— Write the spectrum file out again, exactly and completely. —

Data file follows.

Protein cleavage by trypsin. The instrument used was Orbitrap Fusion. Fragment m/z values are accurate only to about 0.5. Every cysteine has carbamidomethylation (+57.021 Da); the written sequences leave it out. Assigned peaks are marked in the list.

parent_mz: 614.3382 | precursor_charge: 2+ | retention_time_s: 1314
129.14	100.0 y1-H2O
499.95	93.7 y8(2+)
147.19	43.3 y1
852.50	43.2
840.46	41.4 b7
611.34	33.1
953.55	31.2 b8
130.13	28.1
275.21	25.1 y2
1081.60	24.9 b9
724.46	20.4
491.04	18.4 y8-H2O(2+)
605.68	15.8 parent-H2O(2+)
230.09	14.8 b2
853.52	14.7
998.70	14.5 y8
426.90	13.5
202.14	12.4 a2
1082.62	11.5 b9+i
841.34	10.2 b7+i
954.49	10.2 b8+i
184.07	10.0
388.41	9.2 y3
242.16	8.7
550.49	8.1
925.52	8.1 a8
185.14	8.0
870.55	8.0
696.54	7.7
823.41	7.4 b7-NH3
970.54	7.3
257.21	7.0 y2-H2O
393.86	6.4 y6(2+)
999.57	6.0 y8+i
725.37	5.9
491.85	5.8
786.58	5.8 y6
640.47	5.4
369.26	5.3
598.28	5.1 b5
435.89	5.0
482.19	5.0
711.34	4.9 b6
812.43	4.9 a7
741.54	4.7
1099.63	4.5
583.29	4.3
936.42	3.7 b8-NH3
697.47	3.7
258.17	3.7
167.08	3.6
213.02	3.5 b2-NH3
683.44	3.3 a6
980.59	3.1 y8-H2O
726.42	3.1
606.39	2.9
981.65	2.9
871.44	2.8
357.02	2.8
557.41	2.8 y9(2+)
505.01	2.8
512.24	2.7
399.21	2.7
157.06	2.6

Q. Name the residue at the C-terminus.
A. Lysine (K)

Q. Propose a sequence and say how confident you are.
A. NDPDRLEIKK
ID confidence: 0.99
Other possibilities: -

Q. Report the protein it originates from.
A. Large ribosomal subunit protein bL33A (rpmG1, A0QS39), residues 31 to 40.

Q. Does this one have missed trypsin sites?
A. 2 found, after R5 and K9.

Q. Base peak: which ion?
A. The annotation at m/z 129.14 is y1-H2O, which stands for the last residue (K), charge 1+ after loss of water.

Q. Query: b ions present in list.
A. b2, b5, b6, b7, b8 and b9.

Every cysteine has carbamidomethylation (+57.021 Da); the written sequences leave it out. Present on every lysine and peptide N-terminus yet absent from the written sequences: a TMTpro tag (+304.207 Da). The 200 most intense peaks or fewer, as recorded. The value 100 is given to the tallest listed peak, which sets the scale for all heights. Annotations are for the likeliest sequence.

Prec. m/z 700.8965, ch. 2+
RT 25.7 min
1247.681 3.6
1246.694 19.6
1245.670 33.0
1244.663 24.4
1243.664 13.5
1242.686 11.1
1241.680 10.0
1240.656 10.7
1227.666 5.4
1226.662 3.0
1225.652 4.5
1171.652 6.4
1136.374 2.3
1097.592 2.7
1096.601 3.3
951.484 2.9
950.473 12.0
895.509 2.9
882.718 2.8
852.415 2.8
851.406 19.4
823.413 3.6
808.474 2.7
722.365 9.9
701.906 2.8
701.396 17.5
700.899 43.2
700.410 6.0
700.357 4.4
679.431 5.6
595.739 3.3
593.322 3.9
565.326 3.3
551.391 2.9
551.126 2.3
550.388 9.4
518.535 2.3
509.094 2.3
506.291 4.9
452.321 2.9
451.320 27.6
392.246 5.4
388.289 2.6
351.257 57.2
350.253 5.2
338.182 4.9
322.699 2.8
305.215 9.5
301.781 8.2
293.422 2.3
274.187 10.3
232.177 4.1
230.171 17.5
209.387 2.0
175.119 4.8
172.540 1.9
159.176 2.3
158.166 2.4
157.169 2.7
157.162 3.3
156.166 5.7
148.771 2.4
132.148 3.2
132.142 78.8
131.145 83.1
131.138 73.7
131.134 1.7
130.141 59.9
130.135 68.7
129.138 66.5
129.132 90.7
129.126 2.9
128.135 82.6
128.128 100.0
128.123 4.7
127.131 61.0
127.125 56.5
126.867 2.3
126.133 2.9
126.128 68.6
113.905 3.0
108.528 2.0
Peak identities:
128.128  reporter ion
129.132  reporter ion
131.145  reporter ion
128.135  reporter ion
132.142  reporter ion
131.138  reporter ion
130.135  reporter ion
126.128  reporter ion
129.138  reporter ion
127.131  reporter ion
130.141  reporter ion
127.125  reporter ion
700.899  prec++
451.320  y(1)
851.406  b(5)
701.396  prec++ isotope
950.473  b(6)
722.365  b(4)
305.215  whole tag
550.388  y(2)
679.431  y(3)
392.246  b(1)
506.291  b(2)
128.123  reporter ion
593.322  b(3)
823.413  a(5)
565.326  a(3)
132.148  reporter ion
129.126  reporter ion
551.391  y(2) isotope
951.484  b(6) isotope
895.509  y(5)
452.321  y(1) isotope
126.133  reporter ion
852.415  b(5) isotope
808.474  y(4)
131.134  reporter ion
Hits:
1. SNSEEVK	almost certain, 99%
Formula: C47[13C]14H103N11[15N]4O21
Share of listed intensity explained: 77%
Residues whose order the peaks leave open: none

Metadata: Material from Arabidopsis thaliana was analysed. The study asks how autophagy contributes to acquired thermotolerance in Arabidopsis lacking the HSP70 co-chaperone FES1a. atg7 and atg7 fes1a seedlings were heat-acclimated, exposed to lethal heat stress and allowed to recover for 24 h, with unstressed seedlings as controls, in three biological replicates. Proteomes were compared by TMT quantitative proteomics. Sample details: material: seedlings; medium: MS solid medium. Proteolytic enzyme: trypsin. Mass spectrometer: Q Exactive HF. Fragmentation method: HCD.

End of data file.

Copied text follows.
Protein cleavage by trypsin. The instrument used was Orbitrap Fusion. Fragment m/z values are accurate only to about 0.5. Every cysteine has carbamidomethylation (+57.021 Da); the written sequences leave it out. Assigned peaks are marked in the list.

parent_mz: 614.3382 | precursor_charge: 2+ | retention_time_s: 1314
129.14	100.0 y1-H2O
499.95	93.7 y8(2+)
147.19	43.3 y1
852.50	43.2
840.46	41.4 b7
611.34	33.1
953.55	31.2 b8
130.13	28.1
275.21	25.1 y2
1081.60	24.9 b9
724.46	20.4
491.04	18.4 y8-H2O(2+)
605.68	15.8 parent-H2O(2+)
230.09	14.8 b2
853.52	14.7
998.70	14.5 y8
426.90	13.5
202.14	12.4 a2
1082.62	11.5 b9+i
841.34	10.2 b7+i
954.49	10.2 b8+i
184.07	10.0
388.41	9.2 y3
242.16	8.7
550.49	8.1
925.52	8.1 a8
185.14	8.0
870.55	8.0
696.54	7.7
823.41	7.4 b7-NH3
970.54	7.3
257.21	7.0 y2-H2O
393.86	6.4 y6(2+)
999.57	6.0 y8+i
725.37	5.9
491.85	5.8
786.58	5.8 y6
640.47	5.4
369.26	5.3
598.28	5.1 b5
435.89	5.0
482.19	5.0
711.34	4.9 b6
812.43	4.9 a7
741.54	4.7
1099.63	4.5
583.29	4.3
936.42	3.7 b8-NH3
697.47	3.7
258.17	3.7
167.08	3.6
213.02	3.5 b2-NH3
683.44	3.3 a6
980.59	3.1 y8-H2O
726.42	3.1
606.39	2.9
981.65	2.9
871.44	2.8
357.02	2.8
557.41	2.8 y9(2+)
505.01	2.8
512.24	2.7
399.21	2.7
157.06	2.6

Q. Name the residue at the C-terminus.
A. Lysine (K)

Q. Propose a sequence and say how confident you are.
A. NDPDRLEIKK
ID confidence: 0.99
Other possibilities: -

Q. Report the protein it originates from.
A. Large ribosomal subunit protein bL33A (rpmG1, A0QS39), residues 31 to 40.

Q. Does this one have missed trypsin sites?
A. 2 found, after R5 and K9.

Q. Base peak: which ion?
A. The annotation at m/z 129.14 is y1-H2O, which stands for the last residue (K), charge 1+ after loss of water.

Q. Query: b ions present in list.
A. b2, b5, b6, b7, b8 and b9.

Every cysteine has carbamidomethylation (+57.021 Da); the written sequences leave it out. Present on every lysine and peptide N-terminus yet absent from the written sequences: a TMTpro tag (+304.207 Da). The 200 most intense peaks or fewer, as recorded. The value 100 is given to the tallest listed peak, which sets the scale for all heights. Annotations are for the likeliest sequence.

Prec. m/z 700.8965, ch. 2+
RT 25.7 min
1247.681 3.6
1246.694 19.6
1245.670 33.0
1244.663 24.4
1243.664 13.5
1242.686 11.1
1241.680 10.0
1240.656 10.7
1227.666 5.4
1226.662 3.0
1225.652 4.5
1171.652 6.4
1136.374 2.3
1097.592 2.7
1096.601 3.3
951.484 2.9
950.473 12.0
895.509 2.9
882.718 2.8
852.415 2.8
851.406 19.4
823.413 3.6
808.474 2.7
722.365 9.9
701.906 2.8
701.396 17.5
700.899 43.2
700.410 6.0
700.357 4.4
679.431 5.6
595.739 3.3
593.322 3.9
565.326 3.3
551.391 2.9
551.126 2.3
550.388 9.4
518.535 2.3
509.094 2.3
506.291 4.9
452.321 2.9
451.320 27.6
392.246 5.4
388.289 2.6
351.257 57.2
350.253 5.2
338.182 4.9
322.699 2.8
305.215 9.5
301.781 8.2
293.422 2.3
274.187 10.3
232.177 4.1
230.171 17.5
209.387 2.0
175.119 4.8
172.540 1.9
159.176 2.3
158.166 2.4
157.169 2.7
157.162 3.3
156.166 5.7
148.771 2.4
132.148 3.2
132.142 78.8
131.145 83.1
131.138 73.7
131.134 1.7
130.141 59.9
130.135 68.7
129.138 66.5
129.132 90.7
129.126 2.9
128.135 82.6
128.128 100.0
128.123 4.7
127.131 61.0
127.125 56.5
126.867 2.3
126.133 2.9
126.128 68.6
113.905 3.0
108.528 2.0
Peak identities:
128.128  reporter ion
129.132  reporter ion
131.145  reporter ion
128.135  reporter ion
132.142  reporter ion
131.138  reporter ion
130.135  reporter ion
126.128  reporter ion
129.138  reporter ion
127.131  reporter ion
130.141  reporter ion
127.125  reporter ion
700.899  prec++
451.320  y(1)
851.406  b(5)
701.396  prec++ isotope
950.473  b(6)
722.365  b(4)
305.215  whole tag
550.388  y(2)
679.431  y(3)
392.246  b(1)
506.291  b(2)
128.123  reporter ion
593.322  b(3)
823.413  a(5)
565.326  a(3)
132.148  reporter ion
129.126  reporter ion
551.391  y(2) isotope
951.484  b(6) isotope
895.509  y(5)
452.321  y(1) isotope
126.133  reporter ion
852.415  b(5) isotope
808.474  y(4)
131.134  reporter ion
Hits:
1. SNSEEVK	almost certain, 99%
Formula: C47[13C]14H103N11[15N]4O21
Share of listed intensity explained: 77%
Residues whose order the peaks leave open: none

Metadata: Material from Arabidopsis thaliana was analysed. The study asks how autophagy contributes to acquired thermotolerance in Arabidopsis lacking the HSP70 co-chaperone FES1a. atg7 and atg7 fes1a seedlings were heat-acclimated, exposed to lethal heat stress and allowed to recover for 24 h, with unstressed seedlings as controls, in three biological replicates. Proteomes were compared by TMT quantitative proteomics. Sample details: material: seedlings; medium: MS solid medium. Proteolytic enzyme: trypsin. Mass spectrometer: Q Exactive HF. Fragmentation method: HCD.